Felicia Day assured me that “LARP and the Real Girl” was a celebration of those who dedicate their weekends (and spare cash) to role playing, and after viewing the episode for myself, Dean (Jensen Ackles) and Sam (Jared Padalecki) weren’t the only ones converted into thinking this is a pretty fun lifestyle.
Give me a sword, I’m going to Moondoor!
Note: Spoilers ahead if you haven’t yet watched Wednesday night’s “LARP and the Real Girl.”
The basic plot of “LARP and the Real Girl” was that Dean and Sam had to enter the world of LARPing after two players died mysterious deaths. As luck would have it, Charlie (Felicia Day) happened to be a key part to the game, and they relied on her to help deliver them answers. Though she was reluctant to help them at first (you know, because the last time she helped them she had to go on the run and change her name), it was soon evident that there was no avoiding it. Besides, she could be the hero in the real world again, and that’s a victory better than being the hero in a game.
Dean entered the world of Moondoor, acting as the Queen’s “handmaiden” while Sam did his usual research thing in the “tech tent.” They both effectively came to the same conclusion: that the Celtic tree tattoo on the victims was actually a mark of pain to come. But, it was Charlie who really got the details when she was kidnapped by a fairy who had been summoned by one of the players to take out his competition.
Now, you might think that portraying one LARPer as someone who has so lost touch with reality and what’s important that he would actually kill real people just to win a game might be just as concerning as having an overzealous fan kidnap and drug the “character” she has a crush on (I will just never get over how far Becky fell). Yet, in actuality, it seemed to have the opposite effect this time. “LARP and the Real Girl” displayed all of the passion one must need to devote so much time and energy to such a lifestyle, but it also spotlighted the sense of community, belonging, and positive escapism that seems to be key in that world — and in the world of the Supernatural, as well — on-screen and off.
Think about it: there is a heaviness looming in the boys’ mission with these demon (and now angel) tablets, but diving into the world of Moondoor, diving into this case in general, allowed them to escape and have a little fun for a change. Things are still bound to get very dark very fast, for the Winchesters and the audience by extension, but it’s when you know that’s coming that it is nicest to just push it aside for a little while.
“LARP and the Real Girl” was extremely touching, mostly because of the relationship that has evolved between Dean and Charlie. They’ve both clearly been outsiders, and they’ve found their own unique ways to cope and places where they feel like they fit in, but Dean seemed to learn a lot from Charlie in this episode, even going so far as to let his hair down (so to speak) and not worry too much about looking silly in a costume as he entered Moondoor.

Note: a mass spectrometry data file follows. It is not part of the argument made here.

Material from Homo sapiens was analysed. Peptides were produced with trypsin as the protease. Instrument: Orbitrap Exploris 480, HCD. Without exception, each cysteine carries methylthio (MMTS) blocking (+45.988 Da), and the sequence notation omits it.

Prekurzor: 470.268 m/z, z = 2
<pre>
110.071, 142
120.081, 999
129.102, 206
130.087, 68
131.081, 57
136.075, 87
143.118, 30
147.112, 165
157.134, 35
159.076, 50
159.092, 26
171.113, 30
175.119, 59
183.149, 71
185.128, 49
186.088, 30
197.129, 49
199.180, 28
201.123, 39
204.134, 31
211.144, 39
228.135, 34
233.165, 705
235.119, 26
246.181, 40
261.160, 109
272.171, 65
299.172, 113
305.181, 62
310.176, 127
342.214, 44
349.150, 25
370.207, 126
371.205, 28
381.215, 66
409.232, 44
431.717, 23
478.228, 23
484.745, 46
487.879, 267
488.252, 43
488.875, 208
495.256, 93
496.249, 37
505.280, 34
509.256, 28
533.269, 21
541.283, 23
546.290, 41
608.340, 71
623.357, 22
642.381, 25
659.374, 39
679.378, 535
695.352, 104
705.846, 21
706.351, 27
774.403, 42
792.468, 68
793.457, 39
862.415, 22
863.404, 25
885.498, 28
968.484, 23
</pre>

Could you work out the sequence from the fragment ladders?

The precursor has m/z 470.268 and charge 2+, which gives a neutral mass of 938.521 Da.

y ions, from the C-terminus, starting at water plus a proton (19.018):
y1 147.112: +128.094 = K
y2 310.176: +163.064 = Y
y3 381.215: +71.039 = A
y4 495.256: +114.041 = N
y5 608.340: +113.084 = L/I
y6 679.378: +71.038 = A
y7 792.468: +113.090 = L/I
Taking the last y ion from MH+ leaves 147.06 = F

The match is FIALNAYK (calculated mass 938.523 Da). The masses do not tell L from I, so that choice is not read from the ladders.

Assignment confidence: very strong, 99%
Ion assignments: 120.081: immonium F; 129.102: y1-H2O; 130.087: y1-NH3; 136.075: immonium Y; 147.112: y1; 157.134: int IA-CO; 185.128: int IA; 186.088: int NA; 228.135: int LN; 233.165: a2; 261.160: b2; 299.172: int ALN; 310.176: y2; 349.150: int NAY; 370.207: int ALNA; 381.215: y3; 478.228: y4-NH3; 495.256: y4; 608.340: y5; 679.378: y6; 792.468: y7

But it was the way that Dean’s fearless heroism rubbed off on Charlie that makes this episode the most successful. Week after week, Supernatural asks us to watch two manly men fight demons, monsters, even angels at time. They come away with a few cuts and scrapes that never permanently scar, and the way they’re able to take them without backing down makes the audience swoon. I’m guilty of that, too; I admit it. But the women have always come and gone, more often than not as sacrifices the story had to make to keep the Winchesters going.
Until Charlie. Consider this my official plea to keep her around — at least as recurring as Kevin or Castiel. Charlie knows the dangers out there now, and she has made her peace with them. She has offered to help Dean and Sam, should they need her. And let’s be honest, why wouldn’t they need her? She’s a killer computer hacker, but in “LARP and the Real Girl,” she proved to be just as badass with a sword and a magic book, too. And television needs more heroines like that.
OMG!: So the fairy kidnaps Charlie, and she is turned on enough by the dark act that she makes out with her? I mean, I get that the fairy didn’t want to kidnap her, but still; that’s a special kind of Stockholm syndrome!
Thank you, TV gods.: I just love it when Supernatural explores Dean’s love and knowledge of pop culture. And they did it again on this episode, kind of subtly, by using a Lancelot/Merlin comparison to help him understand a key relationship in Moondoor. They did it again later with “50 Shades of Gray”…but I try to ignore that that’s even a thing.
Awk-ward: Did that Celtic tree tattoo remind anyone else of the way the hunter’s mark spreads on The Vampire Diaries?
Hotness: Swordplay is sexy! Seeing Dean go at it with the fairy’s “dark master” was a new kind of fight sequence for this show and one that was too short, if you ask me!
Fab-u-lous: Sam’s ponytail. Did you catch it at the end there, when Dean was giving his Braveheart speech? If you missed it, catch it in our clip above. It is… screencap-worthy, for sure!
Can. Not. Wait.: How will Dean and Sam’s new fantasy skills help them with future cases!?
Celebuzz Meter (1-10): 9 — From the amazing one-liners (like Charlie’s version of Liz Lemon’s “Blerg” to her telling the fairy to “Call me…maybe”), to the unique methods of murder, to still repairing Sam and Dean’s relationship, this was a one-off episode at its best.
What were your favorite moments from “LARP and the Real Girl?” Let us know in the comments below!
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